A scene from “La Corona,” a 2008 documentary short about a beauty pageant in Colombian women’s prison

A scene from “La Corona,” a 2008 documentary short about a beauty pageant in Colombian women’s prison

The Garifuna International Film Festival in Venice celebrates indigenous cultures from around the world

By Michael Aushenker

This weekend marks the third straight year that Freda and Stephen Sideroff have produced their Garifuna International Film Festival, an event devoted to the world’s indigenous peoples in which 20 documentary screenings span three days at the Electric Lodge in Venice.

By way of specific cultural narratives, the festival shines a light on universal aspects of the human condition, filmmaker Freda Sideroff said.

“Many of us come from a place of that we are different. A part of what the experience of this film festival is that we are more alike than we are different,” she said.

Garifuna takes its name from “the name of my culture, my people, my language,” said Belize-born Sideroff, whose lineage includes West Africans who intermarried with the indigenous Arawak and Carib peoples of South America. She said her people are referred to as Garinagu — people in the diaspora of the Garifuna.

This year’s Garifuna Film Festival entries were filmed in Guatemala, Colombia, Iran, Uganda and, in the case of two entries — Kara Rhodes’ “Bridge Waters,” involving Eskimo tribes, and “Africans on the Move The Maroons”— Greenland and Belize, respectively.

Among the highlights:

“We Still Live Here” documents how the Wampanoag people of North America lost their language and how they are recovering it.

“Finding Samuel Lowe” follows Harlem-raised Paula Madison, of Jamaican-Chinese descent and owner of the Africa Channel, on a search for estranged relatives in China.

“Revolutionary Medicine” describes the free health care system built by the Garifuna people, a feat achieved without regular access to electricity, Sideroff marvels.

Accompanying the festival’s cinematic experience is international art and music, including the Garifuna Jazz Ensemble and a pair of keynote speakers: Piper Dellums, a women’s rights activist and daughter of former Congressman Ron Dellums; and Honduras’ Lina Martinez, who started a woman’s cooperative where the women of her Garifuna village are hired to prepare ereba, a native root-based food of the Awaks and Caribs.

VIP events from 6 to 9 p.m. on each night include discussions by filmmakers in between screenings.

This weekend also marks the return of Victoria Mudd’s Academy Award-winning doc “Broken Rainbow,” narrated by Martin Sheen, about the plight of the Navajo and the Hopi. Mudd accompanies her film with her presentation “Images of Indians from Real to Reel,” discussing “the way they’re portrayed on screen,” Sideroff said.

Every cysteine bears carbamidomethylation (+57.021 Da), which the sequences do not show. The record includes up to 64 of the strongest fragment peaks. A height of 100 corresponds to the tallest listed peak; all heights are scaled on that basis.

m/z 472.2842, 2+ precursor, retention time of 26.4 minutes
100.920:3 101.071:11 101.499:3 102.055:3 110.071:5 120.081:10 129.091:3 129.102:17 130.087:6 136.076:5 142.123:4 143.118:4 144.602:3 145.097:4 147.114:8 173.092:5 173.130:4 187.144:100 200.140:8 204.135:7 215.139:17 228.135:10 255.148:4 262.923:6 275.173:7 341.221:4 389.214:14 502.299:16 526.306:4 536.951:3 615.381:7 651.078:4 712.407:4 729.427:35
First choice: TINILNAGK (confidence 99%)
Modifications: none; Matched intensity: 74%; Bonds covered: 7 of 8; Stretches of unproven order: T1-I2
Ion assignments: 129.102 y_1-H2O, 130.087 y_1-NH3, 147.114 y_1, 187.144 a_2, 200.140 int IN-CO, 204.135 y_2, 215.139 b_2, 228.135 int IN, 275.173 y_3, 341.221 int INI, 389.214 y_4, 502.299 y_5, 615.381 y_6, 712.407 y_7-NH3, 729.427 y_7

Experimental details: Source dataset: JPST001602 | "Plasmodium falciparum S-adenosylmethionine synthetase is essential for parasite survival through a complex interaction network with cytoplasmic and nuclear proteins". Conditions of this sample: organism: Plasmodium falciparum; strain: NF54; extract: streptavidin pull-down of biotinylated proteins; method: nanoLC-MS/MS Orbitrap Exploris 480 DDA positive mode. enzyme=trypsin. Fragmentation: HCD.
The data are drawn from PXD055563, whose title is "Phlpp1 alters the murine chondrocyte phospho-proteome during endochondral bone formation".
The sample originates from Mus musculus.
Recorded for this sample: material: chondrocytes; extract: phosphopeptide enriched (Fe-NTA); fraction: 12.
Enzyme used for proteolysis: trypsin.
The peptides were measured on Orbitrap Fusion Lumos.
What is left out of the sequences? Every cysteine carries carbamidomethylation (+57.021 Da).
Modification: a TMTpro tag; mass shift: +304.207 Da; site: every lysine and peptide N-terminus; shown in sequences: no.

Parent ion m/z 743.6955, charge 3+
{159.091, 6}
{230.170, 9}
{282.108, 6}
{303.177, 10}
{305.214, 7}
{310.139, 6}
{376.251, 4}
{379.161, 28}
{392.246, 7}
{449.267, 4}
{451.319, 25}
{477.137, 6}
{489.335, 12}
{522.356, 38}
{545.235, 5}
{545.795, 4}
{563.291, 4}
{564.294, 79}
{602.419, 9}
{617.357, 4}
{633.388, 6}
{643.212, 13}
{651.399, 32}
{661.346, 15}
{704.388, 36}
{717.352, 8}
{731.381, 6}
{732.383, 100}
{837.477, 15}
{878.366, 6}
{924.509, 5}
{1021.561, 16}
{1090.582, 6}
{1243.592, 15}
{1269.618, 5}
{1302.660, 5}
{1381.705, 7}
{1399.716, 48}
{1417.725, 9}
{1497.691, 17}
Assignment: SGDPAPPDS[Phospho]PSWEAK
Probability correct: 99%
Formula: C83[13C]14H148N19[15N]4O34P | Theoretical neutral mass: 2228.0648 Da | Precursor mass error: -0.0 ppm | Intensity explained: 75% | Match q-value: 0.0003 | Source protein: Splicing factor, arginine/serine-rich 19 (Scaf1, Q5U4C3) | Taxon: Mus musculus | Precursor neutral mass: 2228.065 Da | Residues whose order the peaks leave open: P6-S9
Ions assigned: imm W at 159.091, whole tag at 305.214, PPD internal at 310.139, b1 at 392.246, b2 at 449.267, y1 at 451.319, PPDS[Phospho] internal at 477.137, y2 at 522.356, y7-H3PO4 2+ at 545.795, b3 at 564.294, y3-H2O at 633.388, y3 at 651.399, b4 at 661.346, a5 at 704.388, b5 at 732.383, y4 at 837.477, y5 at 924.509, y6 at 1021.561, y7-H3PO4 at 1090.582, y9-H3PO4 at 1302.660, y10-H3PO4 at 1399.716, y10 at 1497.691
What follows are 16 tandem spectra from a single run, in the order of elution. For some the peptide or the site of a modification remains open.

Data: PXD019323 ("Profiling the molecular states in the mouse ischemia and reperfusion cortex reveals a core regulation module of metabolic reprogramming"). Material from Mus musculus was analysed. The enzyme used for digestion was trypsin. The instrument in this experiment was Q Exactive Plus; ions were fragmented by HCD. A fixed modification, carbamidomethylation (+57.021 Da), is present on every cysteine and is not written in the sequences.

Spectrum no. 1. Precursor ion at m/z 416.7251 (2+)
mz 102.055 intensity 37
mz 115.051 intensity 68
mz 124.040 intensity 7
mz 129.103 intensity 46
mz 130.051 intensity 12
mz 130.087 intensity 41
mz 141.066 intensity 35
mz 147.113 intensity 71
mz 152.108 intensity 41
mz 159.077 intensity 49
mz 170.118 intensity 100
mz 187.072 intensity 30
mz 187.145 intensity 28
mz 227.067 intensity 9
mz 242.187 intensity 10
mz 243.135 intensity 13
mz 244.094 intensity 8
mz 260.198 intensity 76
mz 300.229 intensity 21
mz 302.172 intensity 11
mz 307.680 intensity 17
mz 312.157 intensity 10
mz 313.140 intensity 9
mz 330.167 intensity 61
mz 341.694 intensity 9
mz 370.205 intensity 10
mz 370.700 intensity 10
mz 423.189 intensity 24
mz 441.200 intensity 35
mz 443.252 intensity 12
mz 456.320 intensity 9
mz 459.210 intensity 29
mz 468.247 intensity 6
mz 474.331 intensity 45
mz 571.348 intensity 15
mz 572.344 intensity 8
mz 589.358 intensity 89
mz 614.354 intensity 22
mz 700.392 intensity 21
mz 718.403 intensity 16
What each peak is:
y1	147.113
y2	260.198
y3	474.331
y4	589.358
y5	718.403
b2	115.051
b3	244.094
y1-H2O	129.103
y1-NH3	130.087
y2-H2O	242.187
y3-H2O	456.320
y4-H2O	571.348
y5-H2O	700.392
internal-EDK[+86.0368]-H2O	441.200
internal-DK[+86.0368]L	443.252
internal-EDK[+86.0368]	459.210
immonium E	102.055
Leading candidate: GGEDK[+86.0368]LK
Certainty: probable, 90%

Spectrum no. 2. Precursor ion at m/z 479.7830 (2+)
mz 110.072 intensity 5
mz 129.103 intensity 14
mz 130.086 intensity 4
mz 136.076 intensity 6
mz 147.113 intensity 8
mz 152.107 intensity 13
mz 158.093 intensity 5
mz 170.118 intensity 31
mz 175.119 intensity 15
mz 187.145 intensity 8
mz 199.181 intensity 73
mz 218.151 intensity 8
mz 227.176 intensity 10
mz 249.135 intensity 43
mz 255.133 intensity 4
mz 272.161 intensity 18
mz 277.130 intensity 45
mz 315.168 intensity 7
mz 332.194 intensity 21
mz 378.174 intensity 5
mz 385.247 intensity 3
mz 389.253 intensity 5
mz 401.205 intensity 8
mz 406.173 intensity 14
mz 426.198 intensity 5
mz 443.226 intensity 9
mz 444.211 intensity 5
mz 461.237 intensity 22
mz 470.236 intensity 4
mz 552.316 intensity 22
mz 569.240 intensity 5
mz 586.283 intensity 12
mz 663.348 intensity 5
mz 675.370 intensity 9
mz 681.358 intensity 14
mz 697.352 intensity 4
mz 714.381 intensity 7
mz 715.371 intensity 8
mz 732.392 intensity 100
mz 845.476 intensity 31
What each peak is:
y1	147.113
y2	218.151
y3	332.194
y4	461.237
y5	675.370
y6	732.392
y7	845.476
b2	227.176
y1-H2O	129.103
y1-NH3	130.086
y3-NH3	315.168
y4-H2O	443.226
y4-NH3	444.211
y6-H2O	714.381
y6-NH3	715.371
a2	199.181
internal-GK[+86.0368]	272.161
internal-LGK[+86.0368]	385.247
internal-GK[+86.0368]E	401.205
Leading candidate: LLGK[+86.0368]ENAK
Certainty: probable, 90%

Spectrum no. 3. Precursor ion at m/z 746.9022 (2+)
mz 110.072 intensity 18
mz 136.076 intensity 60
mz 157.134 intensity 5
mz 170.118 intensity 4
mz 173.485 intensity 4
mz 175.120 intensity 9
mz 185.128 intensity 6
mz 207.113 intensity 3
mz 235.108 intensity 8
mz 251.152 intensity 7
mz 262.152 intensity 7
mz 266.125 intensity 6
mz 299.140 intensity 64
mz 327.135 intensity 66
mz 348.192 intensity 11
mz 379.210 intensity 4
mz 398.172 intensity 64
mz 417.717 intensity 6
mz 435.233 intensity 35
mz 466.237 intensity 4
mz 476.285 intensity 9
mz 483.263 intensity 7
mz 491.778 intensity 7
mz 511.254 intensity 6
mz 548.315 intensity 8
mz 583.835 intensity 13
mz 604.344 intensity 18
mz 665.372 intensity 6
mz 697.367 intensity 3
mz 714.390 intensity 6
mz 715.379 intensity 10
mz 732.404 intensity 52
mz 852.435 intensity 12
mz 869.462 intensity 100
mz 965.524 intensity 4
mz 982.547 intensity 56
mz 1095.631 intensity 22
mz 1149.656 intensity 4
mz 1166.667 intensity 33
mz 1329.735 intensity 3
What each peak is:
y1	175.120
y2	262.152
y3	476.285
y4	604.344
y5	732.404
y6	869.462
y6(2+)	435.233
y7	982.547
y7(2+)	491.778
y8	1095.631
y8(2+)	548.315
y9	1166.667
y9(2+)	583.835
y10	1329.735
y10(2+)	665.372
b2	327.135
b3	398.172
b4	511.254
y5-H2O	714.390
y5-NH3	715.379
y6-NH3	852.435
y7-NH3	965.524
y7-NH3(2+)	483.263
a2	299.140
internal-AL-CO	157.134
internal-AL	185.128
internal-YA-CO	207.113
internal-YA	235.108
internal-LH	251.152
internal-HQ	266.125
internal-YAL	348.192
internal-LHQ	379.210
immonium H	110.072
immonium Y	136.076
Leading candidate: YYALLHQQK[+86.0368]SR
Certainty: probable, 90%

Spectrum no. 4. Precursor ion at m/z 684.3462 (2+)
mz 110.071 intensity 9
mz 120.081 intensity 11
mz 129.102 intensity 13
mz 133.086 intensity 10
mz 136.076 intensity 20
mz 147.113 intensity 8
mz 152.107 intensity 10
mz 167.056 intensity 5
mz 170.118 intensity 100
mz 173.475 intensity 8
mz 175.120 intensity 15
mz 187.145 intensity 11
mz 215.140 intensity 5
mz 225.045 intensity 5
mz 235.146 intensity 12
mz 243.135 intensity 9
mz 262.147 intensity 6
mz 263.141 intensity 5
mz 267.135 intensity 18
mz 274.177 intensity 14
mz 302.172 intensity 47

Meanwhile, “The Gift of Life” traces the lives of Jews who escaped the Holocaust to end up forming a Jewish community in Shanghai.

“My husband is Jewish,” Sideroff said. “When the Jews speak of the Holocaust, the pain for all of us who have experienced pain is so magnified. We tend to think that our individual pain is more than those of other cultures.”

Longtime Marina del Rey residents, Sideroff and her husband, a clinical psychology professor at UCLA, lived at the Mariners Village apartments for 12 years before relocating to Topanga Canyon last year.

In 2012, Sideroff completed “A Conversation with my Grandfather,” a documentary about her ancestral and cultural roots. Around it grew a film festival “focusing on the preservation of indigenous culture — the breaking of bread, the sharing of common stories with how indigenous people would be affected,” she said.

In its first year, the single-day event showcased 10 films, primarily Garifuna productions.  Year two saw the festival spread out across two days at Mariners Village and the Beyond Baroque Literary and Arts Center in Venice.

With the third event now spanning three days, is Sideroff shooting for a 10-day run in 2021?

“Don’t say that! My husband will freak out!” she said, laughing.

The third annual Garifuna International Film Festival happens from 10 a.m. to 10 p.m. Saturday, Sunday and Monday at Electric Lodge, 1416 Electric Ave., Venice. Tickets are $10 for screenings, $20 for VIP events, $95 for a one-day pass, $180 for two days and $250 for the weekend. Call (310) 663-5813 or visit garifunafilmfestival.com.